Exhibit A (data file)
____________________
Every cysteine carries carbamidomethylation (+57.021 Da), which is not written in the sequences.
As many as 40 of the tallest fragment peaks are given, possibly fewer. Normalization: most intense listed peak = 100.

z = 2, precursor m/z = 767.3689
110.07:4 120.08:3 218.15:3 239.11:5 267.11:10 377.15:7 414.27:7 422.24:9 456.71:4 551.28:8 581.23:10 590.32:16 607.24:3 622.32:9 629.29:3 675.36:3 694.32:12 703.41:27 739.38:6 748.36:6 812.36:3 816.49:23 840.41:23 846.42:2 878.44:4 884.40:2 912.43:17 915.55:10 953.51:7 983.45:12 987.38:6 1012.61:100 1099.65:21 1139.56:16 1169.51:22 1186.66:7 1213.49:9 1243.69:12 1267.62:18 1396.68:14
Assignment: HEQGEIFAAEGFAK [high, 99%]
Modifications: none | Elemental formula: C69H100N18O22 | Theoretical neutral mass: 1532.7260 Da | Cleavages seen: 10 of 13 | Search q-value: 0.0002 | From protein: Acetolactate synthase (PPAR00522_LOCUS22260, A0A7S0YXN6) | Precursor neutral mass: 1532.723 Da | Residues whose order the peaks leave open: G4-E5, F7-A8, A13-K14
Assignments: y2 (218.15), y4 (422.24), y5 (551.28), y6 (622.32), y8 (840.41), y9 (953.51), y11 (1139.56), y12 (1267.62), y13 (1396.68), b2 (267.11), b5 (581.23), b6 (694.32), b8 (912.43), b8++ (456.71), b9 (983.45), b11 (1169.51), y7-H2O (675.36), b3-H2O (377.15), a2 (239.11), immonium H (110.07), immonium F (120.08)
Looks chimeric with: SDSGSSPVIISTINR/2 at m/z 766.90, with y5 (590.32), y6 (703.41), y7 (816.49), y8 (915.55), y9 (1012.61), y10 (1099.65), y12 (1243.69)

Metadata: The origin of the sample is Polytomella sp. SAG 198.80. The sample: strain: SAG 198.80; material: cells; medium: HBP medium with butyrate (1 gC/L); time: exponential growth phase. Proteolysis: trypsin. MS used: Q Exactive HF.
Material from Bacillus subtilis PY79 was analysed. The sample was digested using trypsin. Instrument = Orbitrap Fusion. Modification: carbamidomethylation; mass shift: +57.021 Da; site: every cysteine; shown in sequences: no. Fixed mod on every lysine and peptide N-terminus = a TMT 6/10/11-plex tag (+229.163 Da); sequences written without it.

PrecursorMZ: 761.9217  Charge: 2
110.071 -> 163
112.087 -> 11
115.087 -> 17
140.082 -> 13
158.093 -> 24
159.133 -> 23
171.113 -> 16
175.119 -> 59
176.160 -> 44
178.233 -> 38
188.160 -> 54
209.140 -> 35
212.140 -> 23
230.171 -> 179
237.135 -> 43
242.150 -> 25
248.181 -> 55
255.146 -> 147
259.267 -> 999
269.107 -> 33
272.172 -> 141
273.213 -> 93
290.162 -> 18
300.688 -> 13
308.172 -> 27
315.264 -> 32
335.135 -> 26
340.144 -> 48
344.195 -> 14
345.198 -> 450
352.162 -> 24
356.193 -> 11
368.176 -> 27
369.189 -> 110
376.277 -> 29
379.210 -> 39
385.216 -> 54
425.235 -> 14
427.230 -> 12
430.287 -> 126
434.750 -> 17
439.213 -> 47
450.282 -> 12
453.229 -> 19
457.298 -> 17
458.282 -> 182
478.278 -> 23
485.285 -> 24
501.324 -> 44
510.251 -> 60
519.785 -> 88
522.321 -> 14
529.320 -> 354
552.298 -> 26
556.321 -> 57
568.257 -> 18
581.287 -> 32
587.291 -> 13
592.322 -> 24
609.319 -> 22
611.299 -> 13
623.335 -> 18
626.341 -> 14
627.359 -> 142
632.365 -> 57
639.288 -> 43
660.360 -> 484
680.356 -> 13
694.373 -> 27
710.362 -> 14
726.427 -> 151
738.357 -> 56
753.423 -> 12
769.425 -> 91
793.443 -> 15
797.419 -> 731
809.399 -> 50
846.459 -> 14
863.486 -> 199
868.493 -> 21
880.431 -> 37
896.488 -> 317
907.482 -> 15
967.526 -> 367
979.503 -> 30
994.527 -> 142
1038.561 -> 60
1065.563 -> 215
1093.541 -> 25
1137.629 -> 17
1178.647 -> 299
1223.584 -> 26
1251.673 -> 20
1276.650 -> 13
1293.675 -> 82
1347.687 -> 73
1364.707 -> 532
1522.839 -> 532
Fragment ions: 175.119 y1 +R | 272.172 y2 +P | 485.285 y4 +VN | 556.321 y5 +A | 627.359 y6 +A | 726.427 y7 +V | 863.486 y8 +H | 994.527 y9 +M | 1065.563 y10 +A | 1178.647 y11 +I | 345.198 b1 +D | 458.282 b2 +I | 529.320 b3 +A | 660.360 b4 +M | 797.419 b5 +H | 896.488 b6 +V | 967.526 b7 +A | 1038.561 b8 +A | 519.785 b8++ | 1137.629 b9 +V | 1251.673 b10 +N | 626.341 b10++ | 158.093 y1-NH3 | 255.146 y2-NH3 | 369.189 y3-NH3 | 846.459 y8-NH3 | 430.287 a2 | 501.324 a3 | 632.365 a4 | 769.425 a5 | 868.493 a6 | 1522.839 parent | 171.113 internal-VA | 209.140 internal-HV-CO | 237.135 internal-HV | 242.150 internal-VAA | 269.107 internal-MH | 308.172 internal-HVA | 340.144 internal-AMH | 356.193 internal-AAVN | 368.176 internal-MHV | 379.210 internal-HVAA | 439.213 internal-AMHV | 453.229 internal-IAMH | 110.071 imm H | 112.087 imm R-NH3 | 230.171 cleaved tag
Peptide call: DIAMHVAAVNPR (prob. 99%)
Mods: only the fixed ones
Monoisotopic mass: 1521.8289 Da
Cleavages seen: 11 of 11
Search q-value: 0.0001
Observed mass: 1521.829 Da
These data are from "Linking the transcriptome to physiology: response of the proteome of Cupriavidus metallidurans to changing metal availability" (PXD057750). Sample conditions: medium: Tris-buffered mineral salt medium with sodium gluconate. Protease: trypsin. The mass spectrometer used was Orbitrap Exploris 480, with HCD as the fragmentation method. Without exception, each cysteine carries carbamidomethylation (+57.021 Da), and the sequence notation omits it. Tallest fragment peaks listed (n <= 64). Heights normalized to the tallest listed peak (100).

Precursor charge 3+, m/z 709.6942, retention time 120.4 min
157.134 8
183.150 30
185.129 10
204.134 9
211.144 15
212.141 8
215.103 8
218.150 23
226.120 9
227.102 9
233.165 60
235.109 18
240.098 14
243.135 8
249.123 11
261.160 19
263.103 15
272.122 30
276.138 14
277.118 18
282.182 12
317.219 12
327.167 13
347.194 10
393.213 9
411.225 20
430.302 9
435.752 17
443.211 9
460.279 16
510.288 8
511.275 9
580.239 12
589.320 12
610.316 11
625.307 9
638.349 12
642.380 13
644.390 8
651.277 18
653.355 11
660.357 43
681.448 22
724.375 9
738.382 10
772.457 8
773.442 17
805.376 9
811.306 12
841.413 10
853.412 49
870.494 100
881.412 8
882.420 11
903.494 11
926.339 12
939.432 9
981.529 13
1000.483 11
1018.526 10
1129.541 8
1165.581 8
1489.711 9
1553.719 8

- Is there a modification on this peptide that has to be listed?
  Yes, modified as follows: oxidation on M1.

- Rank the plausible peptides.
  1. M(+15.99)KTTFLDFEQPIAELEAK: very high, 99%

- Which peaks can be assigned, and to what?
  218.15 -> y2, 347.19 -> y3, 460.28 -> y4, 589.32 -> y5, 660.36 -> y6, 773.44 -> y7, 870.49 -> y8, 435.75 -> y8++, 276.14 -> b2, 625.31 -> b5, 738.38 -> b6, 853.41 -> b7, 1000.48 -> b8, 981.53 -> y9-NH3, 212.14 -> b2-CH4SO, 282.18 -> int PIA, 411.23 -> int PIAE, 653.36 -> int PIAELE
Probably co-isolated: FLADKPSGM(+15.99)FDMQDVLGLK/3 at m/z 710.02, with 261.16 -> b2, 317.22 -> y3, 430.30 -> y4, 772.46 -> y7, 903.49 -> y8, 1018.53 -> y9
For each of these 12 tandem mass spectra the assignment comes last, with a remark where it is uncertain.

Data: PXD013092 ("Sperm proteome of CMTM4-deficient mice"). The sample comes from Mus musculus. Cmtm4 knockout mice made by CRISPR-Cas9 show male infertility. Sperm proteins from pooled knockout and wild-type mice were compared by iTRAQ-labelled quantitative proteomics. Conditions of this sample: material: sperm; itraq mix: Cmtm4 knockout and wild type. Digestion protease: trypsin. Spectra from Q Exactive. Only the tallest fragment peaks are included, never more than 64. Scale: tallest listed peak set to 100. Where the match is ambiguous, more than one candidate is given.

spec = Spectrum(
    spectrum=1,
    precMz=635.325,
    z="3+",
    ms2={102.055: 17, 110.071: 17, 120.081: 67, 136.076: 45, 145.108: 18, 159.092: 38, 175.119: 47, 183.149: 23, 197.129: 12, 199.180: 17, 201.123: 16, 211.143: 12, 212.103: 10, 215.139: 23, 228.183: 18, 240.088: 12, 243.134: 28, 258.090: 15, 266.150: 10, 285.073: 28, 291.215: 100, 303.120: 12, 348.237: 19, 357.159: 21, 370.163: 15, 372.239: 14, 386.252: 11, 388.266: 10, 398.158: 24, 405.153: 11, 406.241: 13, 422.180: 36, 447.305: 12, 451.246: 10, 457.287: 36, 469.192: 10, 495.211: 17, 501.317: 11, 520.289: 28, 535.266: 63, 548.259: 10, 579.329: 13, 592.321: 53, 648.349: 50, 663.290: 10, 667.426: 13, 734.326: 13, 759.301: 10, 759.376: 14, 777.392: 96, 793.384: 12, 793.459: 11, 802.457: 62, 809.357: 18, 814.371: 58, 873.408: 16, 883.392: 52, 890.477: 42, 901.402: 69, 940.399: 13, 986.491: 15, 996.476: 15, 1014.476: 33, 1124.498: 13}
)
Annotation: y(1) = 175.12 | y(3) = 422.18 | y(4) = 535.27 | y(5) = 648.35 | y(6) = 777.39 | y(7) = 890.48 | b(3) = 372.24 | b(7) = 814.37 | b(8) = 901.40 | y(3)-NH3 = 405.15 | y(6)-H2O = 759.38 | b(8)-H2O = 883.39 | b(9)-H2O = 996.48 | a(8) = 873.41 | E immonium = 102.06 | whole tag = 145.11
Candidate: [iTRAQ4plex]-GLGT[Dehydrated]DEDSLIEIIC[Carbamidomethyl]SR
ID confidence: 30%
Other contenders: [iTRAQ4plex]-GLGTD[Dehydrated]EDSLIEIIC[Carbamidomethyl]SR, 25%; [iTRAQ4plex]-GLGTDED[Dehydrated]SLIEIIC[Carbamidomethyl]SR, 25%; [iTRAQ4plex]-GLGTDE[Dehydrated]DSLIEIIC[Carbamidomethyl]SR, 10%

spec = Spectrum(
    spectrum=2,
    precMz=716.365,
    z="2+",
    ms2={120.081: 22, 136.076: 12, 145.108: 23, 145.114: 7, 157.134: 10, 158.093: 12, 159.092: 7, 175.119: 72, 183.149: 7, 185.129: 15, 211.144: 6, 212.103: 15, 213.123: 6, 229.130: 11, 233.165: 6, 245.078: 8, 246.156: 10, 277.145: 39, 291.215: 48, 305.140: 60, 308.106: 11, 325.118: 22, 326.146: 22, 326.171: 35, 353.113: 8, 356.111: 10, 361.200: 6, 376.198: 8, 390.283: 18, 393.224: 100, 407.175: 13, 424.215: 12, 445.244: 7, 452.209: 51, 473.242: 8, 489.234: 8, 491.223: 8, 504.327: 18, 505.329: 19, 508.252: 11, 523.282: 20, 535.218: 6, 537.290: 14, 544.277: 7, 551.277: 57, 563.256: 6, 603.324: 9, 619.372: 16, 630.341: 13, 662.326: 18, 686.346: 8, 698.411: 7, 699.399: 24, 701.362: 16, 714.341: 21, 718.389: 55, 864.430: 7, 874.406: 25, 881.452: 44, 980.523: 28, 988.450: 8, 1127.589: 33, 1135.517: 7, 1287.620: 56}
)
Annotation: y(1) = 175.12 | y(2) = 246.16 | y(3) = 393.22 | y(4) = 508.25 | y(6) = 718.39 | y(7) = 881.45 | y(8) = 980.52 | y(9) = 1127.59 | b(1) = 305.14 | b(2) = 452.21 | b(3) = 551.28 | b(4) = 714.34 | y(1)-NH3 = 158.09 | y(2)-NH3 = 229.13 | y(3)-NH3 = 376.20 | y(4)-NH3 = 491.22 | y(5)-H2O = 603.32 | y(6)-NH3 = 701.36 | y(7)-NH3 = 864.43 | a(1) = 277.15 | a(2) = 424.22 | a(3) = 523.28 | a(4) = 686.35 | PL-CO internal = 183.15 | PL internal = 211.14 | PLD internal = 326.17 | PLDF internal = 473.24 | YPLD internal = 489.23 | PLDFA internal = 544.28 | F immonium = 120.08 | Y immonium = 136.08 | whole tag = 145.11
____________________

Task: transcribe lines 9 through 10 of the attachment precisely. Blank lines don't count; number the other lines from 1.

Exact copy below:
Metadata: The origin of the sample is Polytomella sp. SAG 198.80. The sample: strain: SAG 198.80; material: cells; medium: HBP medium with butyrate (1 gC/L); time: exponential growth phase. Proteolysis: trypsin. MS used: Q Exactive HF.
Material from Bacillus subtilis PY79 was analysed. The sample was digested using trypsin. Instrument = Orbitrap Fusion. Modification: carbamidomethylation; mass shift: +57.021 Da; site: every cysteine; shown in sequences: no. Fixed mod on every lysine and peptide N-terminus = a TMT 6/10/11-plex tag (+229.163 Da); sequences written without it.